5. Conclusions

thumbnail Fig. 6

Artist’s impression of the magnetospheric accretion in HD 101412, looking at the magnetic equator (corresponding to rotation phase 0.25). The viewing and obliquity angles follow the model determined by Hubrig et al. (2011). The exact size and shape of both the disk and the accretion streams are for illustration only, since we lack constraints on these parameters.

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According to Romanova et al. (2003; 2004) and Romanova & Owocki (2015), magnetospheric accretion is a complex process, and the interaction between the inner disk matter and the stellar magnetosphere depends on a number of factors, such as the star’s rotation period, the structure of the stellar magnetic field, the size of the magnetosphere, the diffusivity at the disk-magnetosphere boundary, properties of the accretion disk, and other elements. Numerical global 3D MHD simulations of accretion onto stars with different tilt angles of the dipole field have been performed by Romanova et al. (2003; 2004). The authors showed that for dipole inclination angles larger than 60°, matter accretes in two streams that follow paths to the closest magnetic pole. The streams have a shape different from those at small inclination angles and come to the star near the equatorial plane. The accretion rate is smaller for aligned dipoles than for tilted dipoles. Further, the variability of different spectral lines is expected to depend on the density, temperature, and velocity distributions along the line of sight to the star. Since the He iλ10 830 line probes inflow (accretion) and outflow (winds) in the star-disk interaction region of accreting T Tauri and Herbig Ae stars (Edwards et al. 2006; Fischer et al. 2008), it can be successfully used to study the influence of magnetic field topologies on the star-disk interaction. Revealing the relations between the mass accretion rate and the magnetic field geometry is very promising since they can constrain the predictions of theoretical studies of magnetospheric accretion and wind launching models.

The results of our spectroscopic study of the strongly magnetic Herbig Ae star HD 101412 show that the temporal behavior of its near-IR lines He iλ10 830 and Paγ, originating from the region of the star/CS interaction, can be successfully explained in the framework of a magnetospheric accretion model with the geometry of the magnetic field suggested by Hubrig et al. (2011). In Fig. 6, we present an artist’s impression of the topology of the MA in HD 101412, as seen by an observer when looking onto the magnetic equator. The average period has been detected from the modulation of a number of line profile parameters, and is in good agreement with half the magnetic rotation period . It is of great importance to apply the same procedure to other Herbig Ae/Be stars to determine their rotation periods and to probe the structure of their accretion regions (see e.g. Table 2 of Hubrig et al. 2015).

Acknowledgments

We would like to thank the ESO education and Public Outreach Department and especially Mafalda Martins for providing Fig. 6. This work was supported by the Basic Research Program of the Presidium of the Russian Academy of Sciences P-41 and the Program of the Department of Physical Sciences of the Russian Academy of Sciences P-17. N.A.D. acknowledges the support of FAPERJ, Rio de Janeiro, Brazil, for Visiting Researcher grant E-26/200.128/2015 and the St. Petersburg State University for research grant 6.38.18.2014.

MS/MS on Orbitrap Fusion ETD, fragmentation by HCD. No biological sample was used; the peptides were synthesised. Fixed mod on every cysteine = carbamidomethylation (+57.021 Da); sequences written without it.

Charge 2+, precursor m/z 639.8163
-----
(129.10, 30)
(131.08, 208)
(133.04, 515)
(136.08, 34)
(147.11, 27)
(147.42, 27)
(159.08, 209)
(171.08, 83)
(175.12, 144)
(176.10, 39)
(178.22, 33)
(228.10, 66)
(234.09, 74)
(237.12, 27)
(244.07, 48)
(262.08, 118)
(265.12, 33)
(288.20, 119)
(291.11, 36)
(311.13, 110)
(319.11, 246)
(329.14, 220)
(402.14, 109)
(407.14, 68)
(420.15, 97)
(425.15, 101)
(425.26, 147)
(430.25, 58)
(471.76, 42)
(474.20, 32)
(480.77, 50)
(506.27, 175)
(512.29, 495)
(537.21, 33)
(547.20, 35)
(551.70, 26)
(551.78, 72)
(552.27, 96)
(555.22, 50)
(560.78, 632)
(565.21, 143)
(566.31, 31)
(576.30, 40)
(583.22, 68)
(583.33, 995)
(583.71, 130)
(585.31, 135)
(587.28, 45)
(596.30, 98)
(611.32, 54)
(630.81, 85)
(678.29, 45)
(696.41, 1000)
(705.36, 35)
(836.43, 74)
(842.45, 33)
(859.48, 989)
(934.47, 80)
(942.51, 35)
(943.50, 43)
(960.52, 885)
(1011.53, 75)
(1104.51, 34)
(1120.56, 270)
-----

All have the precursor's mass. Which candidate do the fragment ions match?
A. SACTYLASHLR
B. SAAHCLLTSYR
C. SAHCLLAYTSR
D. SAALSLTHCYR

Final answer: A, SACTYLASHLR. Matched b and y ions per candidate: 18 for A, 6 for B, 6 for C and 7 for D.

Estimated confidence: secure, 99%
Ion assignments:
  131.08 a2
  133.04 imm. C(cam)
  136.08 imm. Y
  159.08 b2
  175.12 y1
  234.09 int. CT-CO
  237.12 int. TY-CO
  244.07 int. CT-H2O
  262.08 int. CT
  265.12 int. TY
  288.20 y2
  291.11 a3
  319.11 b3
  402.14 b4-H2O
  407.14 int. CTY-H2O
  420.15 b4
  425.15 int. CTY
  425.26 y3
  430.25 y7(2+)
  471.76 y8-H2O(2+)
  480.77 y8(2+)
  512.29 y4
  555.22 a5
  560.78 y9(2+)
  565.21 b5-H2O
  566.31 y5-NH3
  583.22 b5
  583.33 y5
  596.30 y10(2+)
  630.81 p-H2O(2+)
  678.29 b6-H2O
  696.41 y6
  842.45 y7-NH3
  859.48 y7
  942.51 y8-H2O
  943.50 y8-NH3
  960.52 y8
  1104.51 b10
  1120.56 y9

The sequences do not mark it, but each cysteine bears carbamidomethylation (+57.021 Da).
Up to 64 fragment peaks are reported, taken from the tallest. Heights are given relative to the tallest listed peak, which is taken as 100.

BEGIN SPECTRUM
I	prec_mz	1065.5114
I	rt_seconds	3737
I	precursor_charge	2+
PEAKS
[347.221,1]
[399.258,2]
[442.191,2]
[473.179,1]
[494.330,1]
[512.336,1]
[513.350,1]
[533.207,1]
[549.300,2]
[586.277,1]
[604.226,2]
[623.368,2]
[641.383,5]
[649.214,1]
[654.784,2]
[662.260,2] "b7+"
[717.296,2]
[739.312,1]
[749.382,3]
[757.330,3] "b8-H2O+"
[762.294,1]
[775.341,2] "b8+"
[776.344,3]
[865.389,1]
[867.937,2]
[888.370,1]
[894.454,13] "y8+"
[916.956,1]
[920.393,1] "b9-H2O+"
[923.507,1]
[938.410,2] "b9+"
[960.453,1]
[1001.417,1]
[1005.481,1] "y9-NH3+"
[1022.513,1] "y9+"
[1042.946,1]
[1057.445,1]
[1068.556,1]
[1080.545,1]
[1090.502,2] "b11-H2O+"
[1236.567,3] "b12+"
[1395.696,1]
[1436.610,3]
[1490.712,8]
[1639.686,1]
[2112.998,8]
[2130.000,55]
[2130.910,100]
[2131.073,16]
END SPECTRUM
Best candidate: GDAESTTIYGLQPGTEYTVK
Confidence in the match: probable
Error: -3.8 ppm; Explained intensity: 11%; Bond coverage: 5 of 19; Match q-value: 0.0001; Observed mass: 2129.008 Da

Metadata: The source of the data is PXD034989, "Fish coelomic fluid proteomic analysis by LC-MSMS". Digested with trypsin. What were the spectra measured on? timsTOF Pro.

References

Appendix A: The X-shooter data set

thumbnail Fig. A.1

Line profiles of the He iλ10 830 and Paγ lines in HD 101412 X-shooter spectra. The rotation phases of the observations assuming the magnetic rotation period are presented close to the Paγ lines.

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Appendix B: Data sets and determined spectral parameters

Table B.1

HD 101412 spectra and parameters of the line profiles.

All Tables

Table B.1

HD 101412 spectra and parameters of the line profiles.

All Figures

thumbnail Fig. 1

Line profiles of the He iλ10 830 and Paγ lines in HD 101412 CRIRES spectra. Rotation phases of the observations assuming the magnetic rotation period are presented close to the Paγ lines. From top to bottom, these phases correspond to observations obtained at MJD 55 662.082, 55 667.174, 55 681.023, 55 683.058, 56 361.178, 56 367.283, 55 654.085, 55 656.062, and 56 372.185 (see Table B.1). The epoch MJD 52 797.4 corresponds to phase ϕ = 0, as presented in Fig. 4 of Hubrig et al. (2011). Synthetic Paγ profiles assuming the atmospheric parameters Teff = 8300 K and log g = 3.8 are indicated by the dotted lines.

Open with DEXTER
In the text
thumbnail Fig. 2

Spectral parameters of the He iλ10 830 and Paγ line profiles used in the quantitative analysis.

Open with DEXTER
In the text
thumbnail Fig. 3

Temporal behavior of the EW of the He iλ10 830 and Paγ lines. Linear trends between the time intervals of the observations are indicated by the dashed lines, connecting the mean values observed in each epoch. Error bars are indicated for all values.

Open with DEXTER
In the text
thumbnail Fig. 4

Different line parameters’ A/σ periodograms as defined in Sect. 3. Significance levels of 3σ are indicated by the dashed lines. Short vertical lines indicate the value corresponding to half of the magnetic rotation period (). The detected period values and their errors are given in each plot.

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In the text
thumbnail Fig. 5

Phase dependencies of different line parameters over the magnetic rotation period . The initial phase ϕ = 0 corresponds to MJD 52 797.4. Error bars are given for each value.

Open with DEXTER
In the text
thumbnail Fig. 6

Artist’s impression of the magnetospheric accretion in HD 101412, looking at the magnetic equator (corresponding to rotation phase 0.25). The viewing and obliquity angles follow the model determined by Hubrig et al. (2011). The exact size and shape of both the disk and the accretion streams are for illustration only, since we lack constraints on these parameters.

Open with DEXTER
In the text
thumbnail Fig. A.1

Line profiles of the He iλ10 830 and Paγ lines in HD 101412 X-shooter spectra. The rotation phases of the observations assuming the magnetic rotation period are presented close to the Paγ lines.

Open with DEXTER
In the text